Eye drop product may be tied to cluster of drug-resistant bacterial infections, CDC says

illustration of a bacterial cell, resmembling the fuzzy top of a cattail with thin filaments extending from one end
Federal health officials are investigating a cluster of drug-resistant bacterial infections. (Image credit: KATERYNA KON/SCIENCE PHOTO LIBRARY via Getty Images)

The U.S. Centers for Disease Control and Prevention (CDC) has advised doctors and consumers to "immediately discontinue" the use of EzriCare Artificial Tears, as the eye drops may be linked to a multistate cluster of serious bacterial infections, the agency announced Jan. 20. 

The CDC, with help from state and local health departments, has identified 50 patients in 11 states who had recently been infected with the bacterium Pseudomonas aeruginosa and the agency recently uncovered evidence that these infections may be linked to the use of EzriCare Artificial Tears. The infections took place between May and December 2022. 

"Patient outcomes include permanent vision loss resulting from ocular [eye] infection, hospitalization, and death of one patient with bloodstream infection," the CDC statement reads.

P. aeruginosa lives in the environment, in soil and water, and poses the highest risk of infection to hospitalized people, especially those who use breathing machines or catheters and those with wounds from surgery or burns, according to the CDC. If exposed to soil or water contaminated with the bacteria, patients can develop severe blood or lung infections. 

Related: New discovery could help take down drug-resistant bacteria 

These infections are treated with antibiotics, but unfortunately, some strains of P. aeruginosa have evolved resistance to the drugs; these drug-resistant germs make enzymes called carbapenemases that break down antibiotics, according to the CDC. The strain of P. aeruginosa linked to the multistate outbreak produces such enzymes and shows resistance to several antibiotics, including carbapenem, a drug often reserved to treat severe, multidrug-resistant bacterial infections.

"Review of common exposures among patients identified that the majority of patients used artificial tears" prior to becoming infected, the CDC statement reads. "The most common brand reported was EzriCare Artificial Tears." The agency tested open bottles of the eye drops and found evidence of the drug-resistant bacteria; scientists are now seeing if the identified germ matches the outbreak strain, and they're also checking unopened bottles of EzriCare Artificial Tears for signs of contamination.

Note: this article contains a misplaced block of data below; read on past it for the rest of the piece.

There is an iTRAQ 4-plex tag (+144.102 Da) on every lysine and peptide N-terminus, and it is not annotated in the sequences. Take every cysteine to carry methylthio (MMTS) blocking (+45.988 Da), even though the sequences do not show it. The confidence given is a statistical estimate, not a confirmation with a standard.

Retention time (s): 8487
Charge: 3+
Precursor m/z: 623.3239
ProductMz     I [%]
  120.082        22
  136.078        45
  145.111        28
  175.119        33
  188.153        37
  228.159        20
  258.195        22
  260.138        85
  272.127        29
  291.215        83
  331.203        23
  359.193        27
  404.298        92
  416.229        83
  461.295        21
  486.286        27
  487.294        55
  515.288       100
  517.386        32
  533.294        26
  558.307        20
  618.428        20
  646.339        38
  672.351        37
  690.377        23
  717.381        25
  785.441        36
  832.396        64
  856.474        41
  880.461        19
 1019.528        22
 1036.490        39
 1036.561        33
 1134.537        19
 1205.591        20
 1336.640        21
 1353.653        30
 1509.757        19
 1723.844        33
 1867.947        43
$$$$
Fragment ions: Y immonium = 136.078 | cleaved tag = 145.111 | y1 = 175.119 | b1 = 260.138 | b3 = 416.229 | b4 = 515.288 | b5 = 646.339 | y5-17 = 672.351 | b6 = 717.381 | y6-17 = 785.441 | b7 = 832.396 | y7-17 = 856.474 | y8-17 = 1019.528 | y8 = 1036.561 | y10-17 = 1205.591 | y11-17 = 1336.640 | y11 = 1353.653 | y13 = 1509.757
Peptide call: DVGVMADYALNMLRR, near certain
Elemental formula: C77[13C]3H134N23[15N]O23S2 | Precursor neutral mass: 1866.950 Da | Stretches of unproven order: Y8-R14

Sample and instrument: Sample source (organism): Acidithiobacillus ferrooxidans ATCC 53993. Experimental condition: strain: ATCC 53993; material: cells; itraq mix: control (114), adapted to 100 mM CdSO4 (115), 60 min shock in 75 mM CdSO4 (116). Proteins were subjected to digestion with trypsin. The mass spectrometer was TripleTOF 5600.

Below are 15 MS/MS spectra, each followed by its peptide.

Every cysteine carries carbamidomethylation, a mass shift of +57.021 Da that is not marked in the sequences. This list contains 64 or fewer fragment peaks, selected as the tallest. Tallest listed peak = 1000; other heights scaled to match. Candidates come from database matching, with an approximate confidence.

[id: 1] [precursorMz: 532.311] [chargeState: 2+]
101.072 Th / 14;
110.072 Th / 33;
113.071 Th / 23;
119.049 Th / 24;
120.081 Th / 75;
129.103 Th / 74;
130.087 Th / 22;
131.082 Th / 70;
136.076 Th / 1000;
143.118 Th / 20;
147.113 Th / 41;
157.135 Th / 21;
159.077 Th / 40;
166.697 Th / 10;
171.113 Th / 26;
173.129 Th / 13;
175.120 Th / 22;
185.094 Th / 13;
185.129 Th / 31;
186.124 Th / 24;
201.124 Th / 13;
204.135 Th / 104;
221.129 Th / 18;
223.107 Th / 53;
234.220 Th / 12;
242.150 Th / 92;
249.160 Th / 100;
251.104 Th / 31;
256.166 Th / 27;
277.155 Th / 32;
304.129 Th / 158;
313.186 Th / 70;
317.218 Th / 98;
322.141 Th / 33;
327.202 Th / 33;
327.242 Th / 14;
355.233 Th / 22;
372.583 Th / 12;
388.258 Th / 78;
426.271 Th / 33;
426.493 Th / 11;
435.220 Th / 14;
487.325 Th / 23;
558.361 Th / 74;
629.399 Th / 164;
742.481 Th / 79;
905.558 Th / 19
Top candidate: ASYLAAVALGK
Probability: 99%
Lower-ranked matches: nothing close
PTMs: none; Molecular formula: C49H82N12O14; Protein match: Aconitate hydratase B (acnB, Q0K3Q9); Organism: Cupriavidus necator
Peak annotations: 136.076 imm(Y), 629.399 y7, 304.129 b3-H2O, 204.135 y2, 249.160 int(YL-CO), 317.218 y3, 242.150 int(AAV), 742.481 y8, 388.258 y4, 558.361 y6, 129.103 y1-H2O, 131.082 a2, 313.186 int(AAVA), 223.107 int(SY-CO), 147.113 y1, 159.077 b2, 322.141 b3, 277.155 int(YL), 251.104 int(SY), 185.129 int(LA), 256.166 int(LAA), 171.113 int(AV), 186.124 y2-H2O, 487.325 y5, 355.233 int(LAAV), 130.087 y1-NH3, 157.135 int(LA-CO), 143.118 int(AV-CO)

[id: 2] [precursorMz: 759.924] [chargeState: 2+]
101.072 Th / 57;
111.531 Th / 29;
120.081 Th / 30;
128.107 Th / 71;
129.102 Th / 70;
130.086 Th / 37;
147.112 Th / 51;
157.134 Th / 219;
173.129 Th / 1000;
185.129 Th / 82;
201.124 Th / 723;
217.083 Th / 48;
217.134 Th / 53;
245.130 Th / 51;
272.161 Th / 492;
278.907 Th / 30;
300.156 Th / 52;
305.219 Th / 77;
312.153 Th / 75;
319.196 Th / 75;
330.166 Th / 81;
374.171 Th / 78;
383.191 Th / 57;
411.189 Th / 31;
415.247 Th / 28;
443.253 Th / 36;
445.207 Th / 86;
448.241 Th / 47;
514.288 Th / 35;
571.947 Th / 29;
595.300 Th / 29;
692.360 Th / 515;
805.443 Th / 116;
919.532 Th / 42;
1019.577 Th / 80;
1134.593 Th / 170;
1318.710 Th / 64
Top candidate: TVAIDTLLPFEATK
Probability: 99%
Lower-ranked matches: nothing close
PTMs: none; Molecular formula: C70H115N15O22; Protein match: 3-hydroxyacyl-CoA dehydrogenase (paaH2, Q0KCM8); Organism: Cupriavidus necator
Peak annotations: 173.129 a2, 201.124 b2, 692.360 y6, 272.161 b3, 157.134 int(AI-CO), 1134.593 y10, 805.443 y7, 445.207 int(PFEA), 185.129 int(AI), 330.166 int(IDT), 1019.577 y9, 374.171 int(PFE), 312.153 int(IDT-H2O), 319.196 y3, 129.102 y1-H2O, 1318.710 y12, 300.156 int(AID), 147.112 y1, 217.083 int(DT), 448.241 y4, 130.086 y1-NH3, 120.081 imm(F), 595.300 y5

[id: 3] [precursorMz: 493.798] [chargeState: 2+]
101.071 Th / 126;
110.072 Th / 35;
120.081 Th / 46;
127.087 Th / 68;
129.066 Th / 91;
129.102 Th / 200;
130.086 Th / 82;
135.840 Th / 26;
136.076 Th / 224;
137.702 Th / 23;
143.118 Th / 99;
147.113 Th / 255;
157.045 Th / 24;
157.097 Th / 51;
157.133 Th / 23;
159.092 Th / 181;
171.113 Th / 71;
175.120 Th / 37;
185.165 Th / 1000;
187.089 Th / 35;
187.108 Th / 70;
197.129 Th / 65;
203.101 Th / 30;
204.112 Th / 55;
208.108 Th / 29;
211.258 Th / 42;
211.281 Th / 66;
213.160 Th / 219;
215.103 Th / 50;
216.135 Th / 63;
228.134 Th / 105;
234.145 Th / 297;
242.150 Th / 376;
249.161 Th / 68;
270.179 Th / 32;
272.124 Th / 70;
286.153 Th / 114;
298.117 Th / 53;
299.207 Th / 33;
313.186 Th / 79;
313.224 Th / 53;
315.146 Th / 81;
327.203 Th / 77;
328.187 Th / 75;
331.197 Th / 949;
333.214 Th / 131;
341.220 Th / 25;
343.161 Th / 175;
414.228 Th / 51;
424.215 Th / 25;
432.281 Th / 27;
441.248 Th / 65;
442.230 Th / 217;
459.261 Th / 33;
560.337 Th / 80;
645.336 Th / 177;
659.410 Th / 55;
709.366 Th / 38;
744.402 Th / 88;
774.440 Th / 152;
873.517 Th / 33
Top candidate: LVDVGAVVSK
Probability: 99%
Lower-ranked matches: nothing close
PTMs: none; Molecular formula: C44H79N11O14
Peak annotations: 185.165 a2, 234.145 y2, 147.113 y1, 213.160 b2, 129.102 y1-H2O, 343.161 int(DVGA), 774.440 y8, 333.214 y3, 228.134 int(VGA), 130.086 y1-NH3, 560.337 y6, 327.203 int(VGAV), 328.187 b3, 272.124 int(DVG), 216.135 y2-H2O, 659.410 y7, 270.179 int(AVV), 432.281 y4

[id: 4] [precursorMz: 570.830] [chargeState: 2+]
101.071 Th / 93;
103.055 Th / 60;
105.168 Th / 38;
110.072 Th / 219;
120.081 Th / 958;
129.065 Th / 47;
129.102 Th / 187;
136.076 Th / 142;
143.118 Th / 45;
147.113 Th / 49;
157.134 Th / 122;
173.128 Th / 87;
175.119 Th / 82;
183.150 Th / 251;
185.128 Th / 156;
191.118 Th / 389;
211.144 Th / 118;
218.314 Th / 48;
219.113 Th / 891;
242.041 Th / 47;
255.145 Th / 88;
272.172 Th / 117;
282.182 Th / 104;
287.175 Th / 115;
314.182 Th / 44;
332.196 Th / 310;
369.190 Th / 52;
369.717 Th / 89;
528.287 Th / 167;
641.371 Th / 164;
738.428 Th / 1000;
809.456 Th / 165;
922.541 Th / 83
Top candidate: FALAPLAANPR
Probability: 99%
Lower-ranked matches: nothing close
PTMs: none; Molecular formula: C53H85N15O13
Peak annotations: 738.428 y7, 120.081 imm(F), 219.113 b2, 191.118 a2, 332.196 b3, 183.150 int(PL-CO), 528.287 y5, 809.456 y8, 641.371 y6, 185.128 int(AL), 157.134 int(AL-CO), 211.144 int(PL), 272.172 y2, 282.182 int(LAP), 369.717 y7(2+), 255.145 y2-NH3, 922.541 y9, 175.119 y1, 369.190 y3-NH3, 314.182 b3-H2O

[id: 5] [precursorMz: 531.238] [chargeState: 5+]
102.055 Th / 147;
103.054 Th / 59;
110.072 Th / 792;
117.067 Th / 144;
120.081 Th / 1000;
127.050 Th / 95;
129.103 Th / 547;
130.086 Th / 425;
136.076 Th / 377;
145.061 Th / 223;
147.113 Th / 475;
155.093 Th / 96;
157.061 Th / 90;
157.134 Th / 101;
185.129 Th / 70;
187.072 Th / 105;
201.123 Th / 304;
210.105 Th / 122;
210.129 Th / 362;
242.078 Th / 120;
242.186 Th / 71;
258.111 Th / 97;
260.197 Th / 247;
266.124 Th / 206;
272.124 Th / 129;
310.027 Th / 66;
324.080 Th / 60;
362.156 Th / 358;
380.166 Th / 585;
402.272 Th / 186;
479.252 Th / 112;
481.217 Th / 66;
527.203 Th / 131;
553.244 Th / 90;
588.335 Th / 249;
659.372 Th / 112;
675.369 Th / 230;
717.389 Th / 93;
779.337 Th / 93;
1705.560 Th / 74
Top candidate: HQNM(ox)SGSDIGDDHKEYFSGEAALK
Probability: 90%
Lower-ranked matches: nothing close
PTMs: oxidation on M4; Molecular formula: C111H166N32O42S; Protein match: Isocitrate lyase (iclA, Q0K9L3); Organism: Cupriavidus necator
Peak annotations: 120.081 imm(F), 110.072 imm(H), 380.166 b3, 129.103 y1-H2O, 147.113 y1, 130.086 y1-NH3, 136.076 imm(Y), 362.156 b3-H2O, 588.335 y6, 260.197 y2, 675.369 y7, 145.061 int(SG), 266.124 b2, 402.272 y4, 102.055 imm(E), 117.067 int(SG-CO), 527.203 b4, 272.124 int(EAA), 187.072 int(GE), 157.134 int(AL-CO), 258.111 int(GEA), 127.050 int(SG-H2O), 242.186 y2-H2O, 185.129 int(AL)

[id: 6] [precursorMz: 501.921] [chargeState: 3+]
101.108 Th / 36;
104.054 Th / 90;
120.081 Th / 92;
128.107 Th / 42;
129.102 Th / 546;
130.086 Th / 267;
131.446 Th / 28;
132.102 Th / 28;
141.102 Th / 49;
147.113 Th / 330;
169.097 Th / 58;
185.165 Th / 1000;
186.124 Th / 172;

"CDC recommends that clinicians and patients immediately discontinue the use of EzriCare Artificial Tears until the epidemiological investigation and laboratory analyses are complete," the agency said.

On Jan. 24, EzriCare issued a statement acknowledging the CDC's investigation and noting that the company had "received no consumer complaints or adverse event report related to the investigation." The company also stated that it hasn't received communication from any regulatory agency or been asked to conduct a recall.

"NEVERTHELESS, and in an abundance of caution, EzriCare recommends that during this evolving situation you DISCONTINUE USE of any portions of EzriCare Artificial Tears Lubricant Eye Drops you may have until we can discover more details about any potential safety concerns," the company concluded. 

Nicoletta Lanese
Channel Editor, Health

Nicoletta Lanese is the health channel editor at Live Science and was previously a news editor and staff writer at the site. She holds a graduate certificate in science communication from UC Santa Cruz and degrees in neuroscience and dance from the University of Florida. Her work has appeared in The Scientist, Science News, the Mercury News, Mongabay and Stanford Medicine Magazine, among other outlets. Based in NYC, she also remains heavily involved in dance and performs in local choreographers' work.